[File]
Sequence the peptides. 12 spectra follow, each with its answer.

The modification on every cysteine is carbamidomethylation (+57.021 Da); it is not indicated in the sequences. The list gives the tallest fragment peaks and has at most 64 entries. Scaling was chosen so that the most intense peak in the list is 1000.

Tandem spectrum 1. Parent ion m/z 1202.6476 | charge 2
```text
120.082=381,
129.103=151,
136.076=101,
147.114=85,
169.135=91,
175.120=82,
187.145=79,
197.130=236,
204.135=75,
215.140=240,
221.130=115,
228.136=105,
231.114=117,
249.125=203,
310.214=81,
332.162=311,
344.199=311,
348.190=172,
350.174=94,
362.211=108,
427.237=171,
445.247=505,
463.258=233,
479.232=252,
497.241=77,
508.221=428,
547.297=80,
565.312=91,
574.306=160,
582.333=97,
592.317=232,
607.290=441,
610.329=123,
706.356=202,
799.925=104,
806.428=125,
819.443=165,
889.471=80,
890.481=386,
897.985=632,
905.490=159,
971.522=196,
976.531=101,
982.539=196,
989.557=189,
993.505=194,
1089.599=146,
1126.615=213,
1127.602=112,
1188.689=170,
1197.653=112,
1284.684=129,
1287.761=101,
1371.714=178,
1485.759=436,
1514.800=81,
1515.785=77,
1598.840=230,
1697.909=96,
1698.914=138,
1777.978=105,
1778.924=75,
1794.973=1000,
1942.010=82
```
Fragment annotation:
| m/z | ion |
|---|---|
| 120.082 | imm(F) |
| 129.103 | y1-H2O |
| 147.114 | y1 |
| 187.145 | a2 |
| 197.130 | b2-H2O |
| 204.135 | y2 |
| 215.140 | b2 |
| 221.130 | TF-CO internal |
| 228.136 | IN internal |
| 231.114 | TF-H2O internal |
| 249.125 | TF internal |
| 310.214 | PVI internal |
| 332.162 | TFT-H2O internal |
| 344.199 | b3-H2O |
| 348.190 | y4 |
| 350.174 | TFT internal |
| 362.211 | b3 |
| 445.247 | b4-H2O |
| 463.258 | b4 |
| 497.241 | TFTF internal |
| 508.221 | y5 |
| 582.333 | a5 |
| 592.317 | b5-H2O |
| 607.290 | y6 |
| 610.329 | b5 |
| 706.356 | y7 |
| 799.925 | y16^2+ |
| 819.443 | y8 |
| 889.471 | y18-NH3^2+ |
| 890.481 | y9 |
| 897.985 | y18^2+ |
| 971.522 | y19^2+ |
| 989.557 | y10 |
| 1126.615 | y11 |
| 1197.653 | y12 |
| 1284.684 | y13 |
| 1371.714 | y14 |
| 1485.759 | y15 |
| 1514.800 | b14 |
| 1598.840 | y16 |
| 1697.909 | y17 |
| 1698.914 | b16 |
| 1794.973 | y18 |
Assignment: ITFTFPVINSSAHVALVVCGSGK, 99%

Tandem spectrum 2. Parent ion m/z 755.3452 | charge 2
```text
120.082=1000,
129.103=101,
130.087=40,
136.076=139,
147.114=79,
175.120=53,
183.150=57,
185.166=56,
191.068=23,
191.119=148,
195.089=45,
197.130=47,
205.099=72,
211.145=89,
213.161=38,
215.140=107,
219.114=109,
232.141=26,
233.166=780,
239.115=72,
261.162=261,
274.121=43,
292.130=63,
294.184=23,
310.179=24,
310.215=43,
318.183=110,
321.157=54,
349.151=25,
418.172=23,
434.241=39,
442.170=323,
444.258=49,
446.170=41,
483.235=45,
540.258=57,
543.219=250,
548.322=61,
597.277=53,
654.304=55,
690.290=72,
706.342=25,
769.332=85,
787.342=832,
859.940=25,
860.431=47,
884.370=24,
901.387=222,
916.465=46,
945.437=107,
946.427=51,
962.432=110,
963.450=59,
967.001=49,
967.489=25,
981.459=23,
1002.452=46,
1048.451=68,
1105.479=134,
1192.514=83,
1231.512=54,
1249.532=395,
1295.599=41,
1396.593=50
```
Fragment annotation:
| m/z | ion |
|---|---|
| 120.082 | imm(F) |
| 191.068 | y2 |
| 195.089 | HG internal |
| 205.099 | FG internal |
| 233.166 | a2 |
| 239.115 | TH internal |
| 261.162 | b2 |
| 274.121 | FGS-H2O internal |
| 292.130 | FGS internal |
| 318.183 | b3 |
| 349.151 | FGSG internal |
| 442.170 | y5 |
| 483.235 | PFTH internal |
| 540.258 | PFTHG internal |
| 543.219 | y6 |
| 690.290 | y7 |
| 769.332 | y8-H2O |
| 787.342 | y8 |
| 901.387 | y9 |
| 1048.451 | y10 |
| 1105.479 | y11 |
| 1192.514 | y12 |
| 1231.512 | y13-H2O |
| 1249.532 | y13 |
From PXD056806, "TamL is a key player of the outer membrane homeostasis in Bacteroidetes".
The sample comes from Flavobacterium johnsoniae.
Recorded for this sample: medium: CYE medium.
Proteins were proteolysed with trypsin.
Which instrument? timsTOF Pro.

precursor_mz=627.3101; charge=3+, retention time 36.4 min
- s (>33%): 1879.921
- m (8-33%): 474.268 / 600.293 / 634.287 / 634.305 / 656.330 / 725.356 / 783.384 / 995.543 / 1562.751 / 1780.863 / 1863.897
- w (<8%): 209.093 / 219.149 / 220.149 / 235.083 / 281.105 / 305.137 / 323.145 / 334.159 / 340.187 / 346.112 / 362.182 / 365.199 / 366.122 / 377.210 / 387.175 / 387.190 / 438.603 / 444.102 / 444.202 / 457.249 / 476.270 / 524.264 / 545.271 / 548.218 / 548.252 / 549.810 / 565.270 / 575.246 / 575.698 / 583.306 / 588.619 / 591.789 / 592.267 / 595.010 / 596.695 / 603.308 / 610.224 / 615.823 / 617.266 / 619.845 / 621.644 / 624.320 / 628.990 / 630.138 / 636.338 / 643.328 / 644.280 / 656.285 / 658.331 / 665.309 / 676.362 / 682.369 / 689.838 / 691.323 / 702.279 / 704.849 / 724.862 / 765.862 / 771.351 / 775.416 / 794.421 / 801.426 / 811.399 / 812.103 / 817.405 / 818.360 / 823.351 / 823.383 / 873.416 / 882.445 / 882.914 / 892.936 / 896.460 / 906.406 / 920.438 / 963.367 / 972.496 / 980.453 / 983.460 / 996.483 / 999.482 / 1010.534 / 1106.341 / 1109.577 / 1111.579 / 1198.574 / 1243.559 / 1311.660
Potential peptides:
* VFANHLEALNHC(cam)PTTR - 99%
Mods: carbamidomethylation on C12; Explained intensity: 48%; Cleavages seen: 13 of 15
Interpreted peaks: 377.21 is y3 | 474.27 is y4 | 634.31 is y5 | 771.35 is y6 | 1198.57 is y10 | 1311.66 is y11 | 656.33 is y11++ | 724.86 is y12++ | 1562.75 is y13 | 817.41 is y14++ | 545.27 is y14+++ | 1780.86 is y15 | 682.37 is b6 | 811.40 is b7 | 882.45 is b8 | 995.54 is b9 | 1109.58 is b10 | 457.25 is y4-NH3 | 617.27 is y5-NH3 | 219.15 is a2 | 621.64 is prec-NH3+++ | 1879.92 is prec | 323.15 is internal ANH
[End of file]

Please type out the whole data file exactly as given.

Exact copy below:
Sequence the peptides. 12 spectra follow, each with its answer.

The modification on every cysteine is carbamidomethylation (+57.021 Da); it is not indicated in the sequences. The list gives the tallest fragment peaks and has at most 64 entries. Scaling was chosen so that the most intense peak in the list is 1000.

Tandem spectrum 1. Parent ion m/z 1202.6476 | charge 2
```text
120.082=381,
129.103=151,
136.076=101,
147.114=85,
169.135=91,
175.120=82,
187.145=79,
197.130=236,
204.135=75,
215.140=240,
221.130=115,
228.136=105,
231.114=117,
249.125=203,
310.214=81,
332.162=311,
344.199=311,
348.190=172,
350.174=94,
362.211=108,
427.237=171,
445.247=505,
463.258=233,
479.232=252,
497.241=77,
508.221=428,
547.297=80,
565.312=91,
574.306=160,
582.333=97,
592.317=232,
607.290=441,
610.329=123,
706.356=202,
799.925=104,
806.428=125,
819.443=165,
889.471=80,
890.481=386,
897.985=632,
905.490=159,
971.522=196,
976.531=101,
982.539=196,
989.557=189,
993.505=194,
1089.599=146,
1126.615=213,
1127.602=112,
1188.689=170,
1197.653=112,
1284.684=129,
1287.761=101,
1371.714=178,
1485.759=436,
1514.800=81,
1515.785=77,
1598.840=230,
1697.909=96,
1698.914=138,
1777.978=105,
1778.924=75,
1794.973=1000,
1942.010=82
```
Fragment annotation:
| m/z | ion |
|---|---|
| 120.082 | imm(F) |
| 129.103 | y1-H2O |
| 147.114 | y1 |
| 187.145 | a2 |
| 197.130 | b2-H2O |
| 204.135 | y2 |
| 215.140 | b2 |
| 221.130 | TF-CO internal |
| 228.136 | IN internal |
| 231.114 | TF-H2O internal |
| 249.125 | TF internal |
| 310.214 | PVI internal |
| 332.162 | TFT-H2O internal |
| 344.199 | b3-H2O |
| 348.190 | y4 |
| 350.174 | TFT internal |
| 362.211 | b3 |
| 445.247 | b4-H2O |
| 463.258 | b4 |
| 497.241 | TFTF internal |
| 508.221 | y5 |
| 582.333 | a5 |
| 592.317 | b5-H2O |
| 607.290 | y6 |
| 610.329 | b5 |
| 706.356 | y7 |
| 799.925 | y16^2+ |
| 819.443 | y8 |
| 889.471 | y18-NH3^2+ |
| 890.481 | y9 |
| 897.985 | y18^2+ |
| 971.522 | y19^2+ |
| 989.557 | y10 |
| 1126.615 | y11 |
| 1197.653 | y12 |
| 1284.684 | y13 |
| 1371.714 | y14 |
| 1485.759 | y15 |
| 1514.800 | b14 |
| 1598.840 | y16 |
| 1697.909 | y17 |
| 1698.914 | b16 |
| 1794.973 | y18 |
Assignment: ITFTFPVINSSAHVALVVCGSGK, 99%

Tandem spectrum 2. Parent ion m/z 755.3452 | charge 2
```text
120.082=1000,
129.103=101,
130.087=40,
136.076=139,
147.114=79,
175.120=53,
183.150=57,
185.166=56,
191.068=23,
191.119=148,
195.089=45,
197.130=47,
205.099=72,
211.145=89,
213.161=38,
215.140=107,
219.114=109,
232.141=26,
233.166=780,
239.115=72,
261.162=261,
274.121=43,
292.130=63,
294.184=23,
310.179=24,
310.215=43,
318.183=110,
321.157=54,
349.151=25,
418.172=23,
434.241=39,
442.170=323,
444.258=49,
446.170=41,
483.235=45,
540.258=57,
543.219=250,
548.322=61,
597.277=53,
654.304=55,
690.290=72,
706.342=25,
769.332=85,
787.342=832,
859.940=25,
860.431=47,
884.370=24,
901.387=222,
916.465=46,
945.437=107,
946.427=51,
962.432=110,
963.450=59,
967.001=49,
967.489=25,
981.459=23,
1002.452=46,
1048.451=68,
1105.479=134,
1192.514=83,
1231.512=54,
1249.532=395,
1295.599=41,
1396.593=50
```
Fragment annotation:
| m/z | ion |
|---|---|
| 120.082 | imm(F) |
| 191.068 | y2 |
| 195.089 | HG internal |
| 205.099 | FG internal |
| 233.166 | a2 |
| 239.115 | TH internal |
| 261.162 | b2 |
| 274.121 | FGS-H2O internal |
| 292.130 | FGS internal |
| 318.183 | b3 |
| 349.151 | FGSG internal |
| 442.170 | y5 |
| 483.235 | PFTH internal |
| 540.258 | PFTHG internal |
| 543.219 | y6 |
| 690.290 | y7 |
| 769.332 | y8-H2O |
| 787.342 | y8 |
| 901.387 | y9 |
| 1048.451 | y10 |
| 1105.479 | y11 |
| 1192.514 | y12 |
| 1231.512 | y13-H2O |
| 1249.532 | y13 |
From PXD056806, "TamL is a key player of the outer membrane homeostasis in Bacteroidetes".
The sample comes from Flavobacterium johnsoniae.
Recorded for this sample: medium: CYE medium.
Proteins were proteolysed with trypsin.
Which instrument? timsTOF Pro.

precursor_mz=627.3101; charge=3+, retention time 36.4 min
- s (>33%): 1879.921
- m (8-33%): 474.268 / 600.293 / 634.287 / 634.305 / 656.330 / 725.356 / 783.384 / 995.543 / 1562.751 / 1780.863 / 1863.897
- w (<8%): 209.093 / 219.149 / 220.149 / 235.083 / 281.105 / 305.137 / 323.145 / 334.159 / 340.187 / 346.112 / 362.182 / 365.199 / 366.122 / 377.210 / 387.175 / 387.190 / 438.603 / 444.102 / 444.202 / 457.249 / 476.270 / 524.264 / 545.271 / 548.218 / 548.252 / 549.810 / 565.270 / 575.246 / 575.698 / 583.306 / 588.619 / 591.789 / 592.267 / 595.010 / 596.695 / 603.308 / 610.224 / 615.823 / 617.266 / 619.845 / 621.644 / 624.320 / 628.990 / 630.138 / 636.338 / 643.328 / 644.280 / 656.285 / 658.331 / 665.309 / 676.362 / 682.369 / 689.838 / 691.323 / 702.279 / 704.849 / 724.862 / 765.862 / 771.351 / 775.416 / 794.421 / 801.426 / 811.399 / 812.103 / 817.405 / 818.360 / 823.351 / 823.383 / 873.416 / 882.445 / 882.914 / 892.936 / 896.460 / 906.406 / 920.438 / 963.367 / 972.496 / 980.453 / 983.460 / 996.483 / 999.482 / 1010.534 / 1106.341 / 1109.577 / 1111.579 / 1198.574 / 1243.559 / 1311.660
Potential peptides:
* VFANHLEALNHC(cam)PTTR - 99%
Mods: carbamidomethylation on C12; Explained intensity: 48%; Cleavages seen: 13 of 15
Interpreted peaks: 377.21 is y3 | 474.27 is y4 | 634.31 is y5 | 771.35 is y6 | 1198.57 is y10 | 1311.66 is y11 | 656.33 is y11++ | 724.86 is y12++ | 1562.75 is y13 | 817.41 is y14++ | 545.27 is y14+++ | 1780.86 is y15 | 682.37 is b6 | 811.40 is b7 | 882.45 is b8 | 995.54 is b9 | 1109.58 is b10 | 457.25 is y4-NH3 | 617.27 is y5-NH3 | 219.15 is a2 | 621.64 is prec-NH3+++ | 1879.92 is prec | 323.15 is internal ANH